These are new reissues in EMI Classics's Opera Series. The discs are enclosed in envelopes, which in turn are enclosed in a fairly study cardboard box. Each booklet contains cast and track listings, and an essay, but no texts and translations. The accompanying materials indicate that these are available online, but if you go to EMI's website, you'll find that the they are not there because of "copyright problems." (The label promises to send you a pdf copy if you email them. I didn't bother.) I thought the juxtaposition of Boris Godunov and Peter Grimes was irresistible, because both operas are about men who are believed to have caused the death of boys – in the case of the former, a potential rival to the throne, and in the case of the latter, two fishing apprentices.
Unless you hunt inside the accompanying booklet, there is no mention of what makes the recording of Boris Godunov special: it is one of the few (and the first, I think) to present the opera in Mussorgsky's orchestration, not in the much more common version by Rimsky-Korsakov. There are other textual differences as well, and even though what is presented on these three CDs is a bit of a compromise, it is closer to Mussorgsky's original thoughts than most recordings are. Rimsky-Korsakov "colorized" the score. Mussorgsky's scoring feels thinner in texture, and lighter in color. In many scenes, this Boris Godunov sounds almost like a chamber opera.
This recording, which dates from August 1976, was made in Poland, and most of the cast is Polish. Talvela was a Finn, of course, but Finland and Russia have as much shared history as Poland and Russia, so there are no stylistic concerns here. Besides, Talvela was one of the great interpreters of the title role, including at the Metropolitan Opera. His Boris is less imposing than some, but more human, and he doesn't overdo the drama, which means that in the big moments when he gives a little more (the Clock Scene, Boris's death), the impact is that much greater. This is a thoughtful, sensitive portrayal, solidly sung, and lacking only the charisma of a Chaliapin or a Christoff … if charisma is what you are looking for. Returning to Grigory/Dimitri 24 years after he recorded it with the aforementioned Christoff (the monaural version on EMI), Nicolai Gedda's voice is hardly any worse for wear, and now he registers the character's development more clearly. Kinasz is an average Marina, but Hiolski is a memorably oily Rangoni. Haugland and Pustelak don't turn Varlaam and Missail into caricatures, and Toczyska is a good hostess. The Simpleton (Paulos Raptis) is unacceptably whiny, however, and the Fyodor of Wiera Baniewicz doesn't sound boyish in the least. All in all, it's a good cast, but hardly a memorable one, with the exception of Hiolski, Gedda, and (much of the time) Talvela.
Semkow's conducting has been criticized for its dullness and slowness. Indeed, his tempos are slow, but there's plenty of atmosphere here, even if it is a million shades of gray. Certainly that has much to do with the composer as it does with the conductor. The Polish orchestra and (especially) choirs do excellent work, and the recording is detailed and doesn't show its age at all.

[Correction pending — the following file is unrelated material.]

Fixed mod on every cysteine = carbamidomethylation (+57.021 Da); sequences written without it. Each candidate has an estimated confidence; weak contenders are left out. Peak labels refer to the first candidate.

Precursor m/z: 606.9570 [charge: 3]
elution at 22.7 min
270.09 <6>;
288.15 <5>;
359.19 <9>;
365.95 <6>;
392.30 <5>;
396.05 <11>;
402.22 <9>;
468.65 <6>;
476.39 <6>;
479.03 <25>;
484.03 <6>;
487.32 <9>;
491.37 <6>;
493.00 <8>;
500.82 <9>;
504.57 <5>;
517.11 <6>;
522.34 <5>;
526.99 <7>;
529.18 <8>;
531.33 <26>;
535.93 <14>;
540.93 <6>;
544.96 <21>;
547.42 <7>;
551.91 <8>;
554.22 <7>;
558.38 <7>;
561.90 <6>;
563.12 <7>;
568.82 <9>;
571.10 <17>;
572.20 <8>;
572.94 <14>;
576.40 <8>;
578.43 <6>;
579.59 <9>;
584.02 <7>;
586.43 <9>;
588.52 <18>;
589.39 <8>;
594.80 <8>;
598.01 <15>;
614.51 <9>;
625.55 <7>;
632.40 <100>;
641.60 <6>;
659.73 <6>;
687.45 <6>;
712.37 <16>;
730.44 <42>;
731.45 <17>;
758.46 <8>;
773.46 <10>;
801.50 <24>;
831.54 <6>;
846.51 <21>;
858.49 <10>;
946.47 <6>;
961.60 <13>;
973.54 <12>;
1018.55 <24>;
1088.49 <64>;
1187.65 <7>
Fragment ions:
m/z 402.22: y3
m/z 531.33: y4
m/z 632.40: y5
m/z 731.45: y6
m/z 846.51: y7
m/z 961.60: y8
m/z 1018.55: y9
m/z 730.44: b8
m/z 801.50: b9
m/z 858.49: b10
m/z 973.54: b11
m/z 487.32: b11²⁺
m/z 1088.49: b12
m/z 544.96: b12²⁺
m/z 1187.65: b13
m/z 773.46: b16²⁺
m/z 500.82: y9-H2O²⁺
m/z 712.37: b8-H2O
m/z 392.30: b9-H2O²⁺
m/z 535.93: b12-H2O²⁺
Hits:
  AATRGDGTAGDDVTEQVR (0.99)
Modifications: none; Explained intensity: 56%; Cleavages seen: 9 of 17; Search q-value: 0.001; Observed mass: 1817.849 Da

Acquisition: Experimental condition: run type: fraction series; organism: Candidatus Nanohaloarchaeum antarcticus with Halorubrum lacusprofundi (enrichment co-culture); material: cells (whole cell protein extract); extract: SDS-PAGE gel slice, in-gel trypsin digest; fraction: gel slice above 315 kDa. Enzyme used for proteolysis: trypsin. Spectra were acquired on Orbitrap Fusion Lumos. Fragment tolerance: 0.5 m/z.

For years, recordings of Peter Grimes were dominated by the composer's own version (with Peter Pears in the title role), and the one conducted by Sir Colin Davis (with Jon Vickers). Both Pears and Vickers had very distinctive voices – and equally distinctive interpretations – and I think perhaps others tenors were intimidated by their legacies, and consequently stayed away from this role. Today, that no longer seems to be a factor. Anthony Rolfe Johnson was one of the first tenors to make his own mark on Peter Grimes in the post-Pears, post-Vickers era. This recording dates from June 1992 and is, in its own way, as good as its predecessors.
Rolfe Johnson allows Grimes to be a more sympathetic figure – more a victim of bad lack, his own ambition, and the Borough's prejudices than someone who is evil or ethically corrupt. From his very first notes, this is a Grimes who is sensitive, and even well-spoken. Arguably, his voice is more handsome than Pears's and Vickers's, and he has no difficulty wrapping it around the role. Finally one can understand what Ellen Orford sees in him. In that role, Felicity Lott is similarly refined. One wonders how someone like she ended up in the Borough. Her round tone makes the women's quartet in act II and her act III Embroidery Aria particularly affecting. Thomas Allen is a likeably low-key Balstrode. Patricia Payne, who was Mrs. Sedley on the Davis recording, is a vivid Auntie here, and her two "Nieces" are less caricatured than usual. The smaller roles are all handled interestingly and thoughtfully, but without exaggeration.
Haitink's conducting ensures that the sea remains a constant presence in the opera; this is a more symphonic reading than either Britten's or Davis's, yet there's no stinting on the score's human drama. The recording is fine, except the producer went a little overboard with the effects. In the Prologue, hardly anyone can open their mouth without the chorus murmuring or laughing over it. We get the point!
If I were to give these recordings a letter grade, the Peter Grimes would get a solid A-, and the Boris Godunov would receive a respectable B.
Copyright © 2008, Ray Tuttle